When a local talks about Black Diamond, another local’s first response is, “Did you go to the Black Diamond Bakery?” That’s because the bakery not only sells very tasty bread that is fresh baked in their 107-year-old brick oven, but also has a fine restaurant, coffee shop, a Northwest shop, a gift shop and is a popular gathering place.
First opened in 1902, the Black Diamond Bakery answered the needs of the coal miners in town. A guy named Willard Hadley built and ran the bakery for years. He installed the special oven that is heated by a wood fire that makes the bread taste so good. Only five bakings can be done a day, which yields 500 loaves, so you don’t want to come at the end of the day hoping to buy some bread. It will be all gone. The frosted whole wheat apple cinnamon rolls are a family favorite and I highly recommend them.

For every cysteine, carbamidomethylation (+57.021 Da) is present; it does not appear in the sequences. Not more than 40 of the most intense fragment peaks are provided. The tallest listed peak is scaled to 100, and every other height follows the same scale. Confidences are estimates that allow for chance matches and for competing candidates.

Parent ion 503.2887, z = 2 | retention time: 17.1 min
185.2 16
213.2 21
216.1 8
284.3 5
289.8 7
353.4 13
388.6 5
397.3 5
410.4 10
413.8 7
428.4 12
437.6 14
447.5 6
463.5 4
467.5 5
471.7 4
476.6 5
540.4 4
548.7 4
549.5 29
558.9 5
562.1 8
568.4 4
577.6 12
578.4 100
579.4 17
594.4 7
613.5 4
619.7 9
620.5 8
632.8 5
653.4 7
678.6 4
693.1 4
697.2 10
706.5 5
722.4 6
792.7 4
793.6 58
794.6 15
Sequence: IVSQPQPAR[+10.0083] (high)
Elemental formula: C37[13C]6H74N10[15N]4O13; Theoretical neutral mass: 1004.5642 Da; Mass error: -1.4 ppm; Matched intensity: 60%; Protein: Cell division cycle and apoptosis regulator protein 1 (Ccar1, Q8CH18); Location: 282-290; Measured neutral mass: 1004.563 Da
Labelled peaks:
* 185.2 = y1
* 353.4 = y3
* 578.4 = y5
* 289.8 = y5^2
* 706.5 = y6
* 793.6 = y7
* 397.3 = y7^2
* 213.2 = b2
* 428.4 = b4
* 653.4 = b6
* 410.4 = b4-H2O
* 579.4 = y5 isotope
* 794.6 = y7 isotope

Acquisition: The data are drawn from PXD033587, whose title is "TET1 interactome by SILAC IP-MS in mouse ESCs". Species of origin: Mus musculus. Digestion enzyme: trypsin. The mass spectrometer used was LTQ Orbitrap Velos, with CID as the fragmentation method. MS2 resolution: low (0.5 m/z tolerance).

If you want to enjoy your bread as part of a meal, you won’t regret it. Whether you opt for French toast or an omelette with toast, or one of those meatloaf sandwiches you’ll have trouble getting your mouth around, it’s all good. The restaurant also serves dinner, which I’m sure is wonderful, but I’ve not had the chance to try it myself.
After loosening your pants you might want to take in some off the other offerings near the bakery. One of my favorite haunts is the Black Diamond Museum, which is open on Thursdays from 9 a.m.-4p.m., Saturdays and Sundays (winter) from 12 p.m.-3p.m. From the train caboose to the jail to the “Danger” sign in sixteen languages, lots of history can be explored both inside and outside the building. Chances are whoever mans the desk when you visit will be glad to tell you some delightful stories.
Pick up “A Tour Guide to Historic Black Diamond Washington” at the Bakery and treat yourself to a driving tour stopping at points of interest like St. Barbara’s Catholic Church which cost $2227 to build in 1911 or the Mine #14 Hoist Foundation, believed to be the only artifact left from the Black Diamond Coal Company that is still in place.